My point was, in a perfect world, I think there should be a program in place dedicated to rehoming these dogs. It's completely evident, that dogs are also perfectly capable of loving their abusers!!! Whether these people have a heart of gold or not, not being fit to look after themself and in turn their pet just isn't right in my eyes.

That was my point. I pity these people & their animals - I was just wondering how many people felt the same way. I was not judging this woman for being homeless, just analysing the position this animal was in.

Jacqui T Jacqui T NSW Posts: 796
10 26 Mar 2012
There are many homeless people who have pets, usually its their only friend in life. It is very scary however, that these people will give their only food of their day in the soup kitchen to their pet, thus themselves going without.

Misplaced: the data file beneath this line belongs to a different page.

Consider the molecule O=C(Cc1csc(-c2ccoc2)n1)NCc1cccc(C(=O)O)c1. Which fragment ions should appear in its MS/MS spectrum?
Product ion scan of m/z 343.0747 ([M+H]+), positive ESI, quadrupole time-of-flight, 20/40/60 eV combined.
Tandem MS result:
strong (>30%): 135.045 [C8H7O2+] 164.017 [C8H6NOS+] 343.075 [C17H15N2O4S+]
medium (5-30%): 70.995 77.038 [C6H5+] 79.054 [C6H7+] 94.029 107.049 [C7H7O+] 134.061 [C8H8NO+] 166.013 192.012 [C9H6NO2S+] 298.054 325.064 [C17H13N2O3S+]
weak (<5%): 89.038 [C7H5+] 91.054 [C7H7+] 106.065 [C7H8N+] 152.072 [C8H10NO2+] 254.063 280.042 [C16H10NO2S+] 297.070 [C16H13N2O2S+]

The RSPCA NSW has just brought out a program called Living Ruff, the RSPCA  donates pet food to soup kitchens, so both get a meal and will vet check, vaccinate, microchip and desex their animals for free. This program isn't really that well known, but I think its really important.

If I see a homeless person with a pet, I will ask if they will be in the same place tomorrow and if they say yes, I will bring in blankets, food, toys, bowls etc. for their dogs. Of course I'll bring something in for the person too. Usually I don't give others money but it doesn't hurt to see if the person would like something for lunch or at least a bottle of water.

You can't help if they have pets or not, whether you agree with them keeping their pet or not. But you can help out. I find it much more efficient than questioning if its ethical or not.